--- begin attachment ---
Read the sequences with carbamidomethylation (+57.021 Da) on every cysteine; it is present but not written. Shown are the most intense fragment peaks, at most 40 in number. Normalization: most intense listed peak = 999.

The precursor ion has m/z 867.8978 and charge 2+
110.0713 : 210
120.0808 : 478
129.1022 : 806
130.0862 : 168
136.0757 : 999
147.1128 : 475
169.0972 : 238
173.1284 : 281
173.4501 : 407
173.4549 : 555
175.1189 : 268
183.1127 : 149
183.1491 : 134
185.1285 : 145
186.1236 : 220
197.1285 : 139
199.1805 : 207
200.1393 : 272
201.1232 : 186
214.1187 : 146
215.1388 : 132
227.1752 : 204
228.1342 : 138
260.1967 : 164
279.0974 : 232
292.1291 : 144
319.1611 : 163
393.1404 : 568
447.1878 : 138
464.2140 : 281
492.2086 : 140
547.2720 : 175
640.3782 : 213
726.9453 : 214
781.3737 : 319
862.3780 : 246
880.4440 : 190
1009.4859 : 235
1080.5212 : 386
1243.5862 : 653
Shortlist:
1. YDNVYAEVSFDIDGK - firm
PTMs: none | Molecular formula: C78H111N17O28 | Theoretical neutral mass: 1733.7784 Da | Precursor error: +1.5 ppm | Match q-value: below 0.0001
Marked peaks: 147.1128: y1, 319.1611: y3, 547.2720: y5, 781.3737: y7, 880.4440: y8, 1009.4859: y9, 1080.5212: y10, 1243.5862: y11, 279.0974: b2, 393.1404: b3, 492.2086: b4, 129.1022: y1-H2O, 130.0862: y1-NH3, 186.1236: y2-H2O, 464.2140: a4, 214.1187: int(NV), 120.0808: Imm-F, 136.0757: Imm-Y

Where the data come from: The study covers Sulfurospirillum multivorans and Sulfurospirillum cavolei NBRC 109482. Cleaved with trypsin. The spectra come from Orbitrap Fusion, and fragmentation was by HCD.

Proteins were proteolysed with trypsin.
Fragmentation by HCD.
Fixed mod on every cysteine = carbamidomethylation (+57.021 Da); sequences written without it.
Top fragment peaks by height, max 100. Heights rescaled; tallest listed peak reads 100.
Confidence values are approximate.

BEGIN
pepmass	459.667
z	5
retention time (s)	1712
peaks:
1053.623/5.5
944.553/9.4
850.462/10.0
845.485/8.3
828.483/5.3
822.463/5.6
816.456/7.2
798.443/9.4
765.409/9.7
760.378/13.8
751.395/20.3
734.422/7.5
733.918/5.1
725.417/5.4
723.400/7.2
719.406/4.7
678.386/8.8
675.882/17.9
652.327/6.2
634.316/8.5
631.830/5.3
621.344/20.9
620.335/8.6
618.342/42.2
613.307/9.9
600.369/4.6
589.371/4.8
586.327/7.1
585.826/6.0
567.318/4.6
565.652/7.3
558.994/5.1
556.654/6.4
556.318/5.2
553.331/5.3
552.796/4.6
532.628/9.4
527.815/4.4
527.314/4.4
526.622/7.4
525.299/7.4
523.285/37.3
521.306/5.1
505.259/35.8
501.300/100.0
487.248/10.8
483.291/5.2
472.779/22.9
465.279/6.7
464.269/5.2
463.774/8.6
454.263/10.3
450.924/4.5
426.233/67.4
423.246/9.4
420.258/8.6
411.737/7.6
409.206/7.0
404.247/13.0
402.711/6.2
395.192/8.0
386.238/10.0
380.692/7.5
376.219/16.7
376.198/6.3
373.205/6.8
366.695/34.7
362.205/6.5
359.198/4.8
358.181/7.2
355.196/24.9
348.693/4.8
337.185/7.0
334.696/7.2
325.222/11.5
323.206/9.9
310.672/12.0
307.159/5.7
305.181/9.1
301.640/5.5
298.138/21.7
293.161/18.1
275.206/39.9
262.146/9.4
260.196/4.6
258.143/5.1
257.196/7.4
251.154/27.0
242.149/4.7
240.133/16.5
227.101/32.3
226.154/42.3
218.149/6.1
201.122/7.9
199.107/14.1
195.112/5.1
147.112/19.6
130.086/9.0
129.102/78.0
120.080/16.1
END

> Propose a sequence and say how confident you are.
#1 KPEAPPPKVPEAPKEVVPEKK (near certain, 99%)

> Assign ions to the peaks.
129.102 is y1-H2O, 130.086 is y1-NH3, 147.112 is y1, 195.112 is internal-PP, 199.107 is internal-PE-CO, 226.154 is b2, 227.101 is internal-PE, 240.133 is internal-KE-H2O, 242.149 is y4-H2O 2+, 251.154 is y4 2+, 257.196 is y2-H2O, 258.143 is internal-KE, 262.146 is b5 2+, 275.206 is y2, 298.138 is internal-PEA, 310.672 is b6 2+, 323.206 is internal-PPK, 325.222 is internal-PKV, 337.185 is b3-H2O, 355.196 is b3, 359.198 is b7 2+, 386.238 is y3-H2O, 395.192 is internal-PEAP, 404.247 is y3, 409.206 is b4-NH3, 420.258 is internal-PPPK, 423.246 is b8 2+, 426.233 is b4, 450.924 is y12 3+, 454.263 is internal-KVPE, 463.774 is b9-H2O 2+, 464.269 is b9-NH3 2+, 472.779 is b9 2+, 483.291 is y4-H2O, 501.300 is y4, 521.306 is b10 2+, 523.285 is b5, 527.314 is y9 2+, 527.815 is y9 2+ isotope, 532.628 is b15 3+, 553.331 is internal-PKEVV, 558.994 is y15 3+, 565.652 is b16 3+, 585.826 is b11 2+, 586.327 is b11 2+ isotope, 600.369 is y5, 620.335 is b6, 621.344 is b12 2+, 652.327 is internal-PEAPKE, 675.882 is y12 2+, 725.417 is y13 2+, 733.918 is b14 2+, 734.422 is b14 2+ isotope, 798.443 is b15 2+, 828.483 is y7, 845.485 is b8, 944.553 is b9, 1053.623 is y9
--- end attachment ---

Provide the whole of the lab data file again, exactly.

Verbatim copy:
Read the sequences with carbamidomethylation (+57.021 Da) on every cysteine; it is present but not written. Shown are the most intense fragment peaks, at most 40 in number. Normalization: most intense listed peak = 999.

The precursor ion has m/z 867.8978 and charge 2+
110.0713 : 210
120.0808 : 478
129.1022 : 806
130.0862 : 168
136.0757 : 999
147.1128 : 475
169.0972 : 238
173.1284 : 281
173.4501 : 407
173.4549 : 555
175.1189 : 268
183.1127 : 149
183.1491 : 134
185.1285 : 145
186.1236 : 220
197.1285 : 139
199.1805 : 207
200.1393 : 272
201.1232 : 186
214.1187 : 146
215.1388 : 132
227.1752 : 204
228.1342 : 138
260.1967 : 164
279.0974 : 232
292.1291 : 144
319.1611 : 163
393.1404 : 568
447.1878 : 138
464.2140 : 281
492.2086 : 140
547.2720 : 175
640.3782 : 213
726.9453 : 214
781.3737 : 319
862.3780 : 246
880.4440 : 190
1009.4859 : 235
1080.5212 : 386
1243.5862 : 653
Shortlist:
1. YDNVYAEVSFDIDGK - firm
PTMs: none | Molecular formula: C78H111N17O28 | Theoretical neutral mass: 1733.7784 Da | Precursor error: +1.5 ppm | Match q-value: below 0.0001
Marked peaks: 147.1128: y1, 319.1611: y3, 547.2720: y5, 781.3737: y7, 880.4440: y8, 1009.4859: y9, 1080.5212: y10, 1243.5862: y11, 279.0974: b2, 393.1404: b3, 492.2086: b4, 129.1022: y1-H2O, 130.0862: y1-NH3, 186.1236: y2-H2O, 464.2140: a4, 214.1187: int(NV), 120.0808: Imm-F, 136.0757: Imm-Y

Where the data come from: The study covers Sulfurospirillum multivorans and Sulfurospirillum cavolei NBRC 109482. Cleaved with trypsin. The spectra come from Orbitrap Fusion, and fragmentation was by HCD.

Proteins were proteolysed with trypsin.
Fragmentation by HCD.
Fixed mod on every cysteine = carbamidomethylation (+57.021 Da); sequences written without it.
Top fragment peaks by height, max 100. Heights rescaled; tallest listed peak reads 100.
Confidence values are approximate.

BEGIN
pepmass	459.667
z	5
retention time (s)	1712
peaks:
1053.623/5.5
944.553/9.4
850.462/10.0
845.485/8.3
828.483/5.3
822.463/5.6
816.456/7.2
798.443/9.4
765.409/9.7
760.378/13.8
751.395/20.3
734.422/7.5
733.918/5.1
725.417/5.4
723.400/7.2
719.406/4.7
678.386/8.8
675.882/17.9
652.327/6.2
634.316/8.5
631.830/5.3
621.344/20.9
620.335/8.6
618.342/42.2
613.307/9.9
600.369/4.6
589.371/4.8
586.327/7.1
585.826/6.0
567.318/4.6
565.652/7.3
558.994/5.1
556.654/6.4
556.318/5.2
553.331/5.3
552.796/4.6
532.628/9.4
527.815/4.4
527.314/4.4
526.622/7.4
525.299/7.4
523.285/37.3
521.306/5.1
505.259/35.8
501.300/100.0
487.248/10.8
483.291/5.2
472.779/22.9
465.279/6.7
464.269/5.2
463.774/8.6
454.263/10.3
450.924/4.5
426.233/67.4
423.246/9.4
420.258/8.6
411.737/7.6
409.206/7.0
404.247/13.0
402.711/6.2
395.192/8.0
386.238/10.0
380.692/7.5
376.219/16.7
376.198/6.3
373.205/6.8
366.695/34.7
362.205/6.5
359.198/4.8
358.181/7.2
355.196/24.9
348.693/4.8
337.185/7.0
334.696/7.2
325.222/11.5
323.206/9.9
310.672/12.0
307.159/5.7
305.181/9.1
301.640/5.5
298.138/21.7
293.161/18.1
275.206/39.9
262.146/9.4
260.196/4.6
258.143/5.1
257.196/7.4
251.154/27.0
242.149/4.7
240.133/16.5
227.101/32.3
226.154/42.3
218.149/6.1
201.122/7.9
199.107/14.1
195.112/5.1
147.112/19.6
130.086/9.0
129.102/78.0
120.080/16.1
END

> Propose a sequence and say how confident you are.
#1 KPEAPPPKVPEAPKEVVPEKK (near certain, 99%)

> Assign ions to the peaks.
129.102 is y1-H2O, 130.086 is y1-NH3, 147.112 is y1, 195.112 is internal-PP, 199.107 is internal-PE-CO, 226.154 is b2, 227.101 is internal-PE, 240.133 is internal-KE-H2O, 242.149 is y4-H2O 2+, 251.154 is y4 2+, 257.196 is y2-H2O, 258.143 is internal-KE, 262.146 is b5 2+, 275.206 is y2, 298.138 is internal-PEA, 310.672 is b6 2+, 323.206 is internal-PPK, 325.222 is internal-PKV, 337.185 is b3-H2O, 355.196 is b3, 359.198 is b7 2+, 386.238 is y3-H2O, 395.192 is internal-PEAP, 404.247 is y3, 409.206 is b4-NH3, 420.258 is internal-PPPK, 423.246 is b8 2+, 426.233 is b4, 450.924 is y12 3+, 454.263 is internal-KVPE, 463.774 is b9-H2O 2+, 464.269 is b9-NH3 2+, 472.779 is b9 2+, 483.291 is y4-H2O, 501.300 is y4, 521.306 is b10 2+, 523.285 is b5, 527.314 is y9 2+, 527.815 is y9 2+ isotope, 532.628 is b15 3+, 553.331 is internal-PKEVV, 558.994 is y15 3+, 565.652 is b16 3+, 585.826 is b11 2+, 586.327 is b11 2+ isotope, 600.369 is y5, 620.335 is b6, 621.344 is b12 2+, 652.327 is internal-PEAPKE, 675.882 is y12 2+, 725.417 is y13 2+, 733.918 is b14 2+, 734.422 is b14 2+ isotope, 798.443 is b15 2+, 828.483 is y7, 845.485 is b8, 944.553 is b9, 1053.623 is y9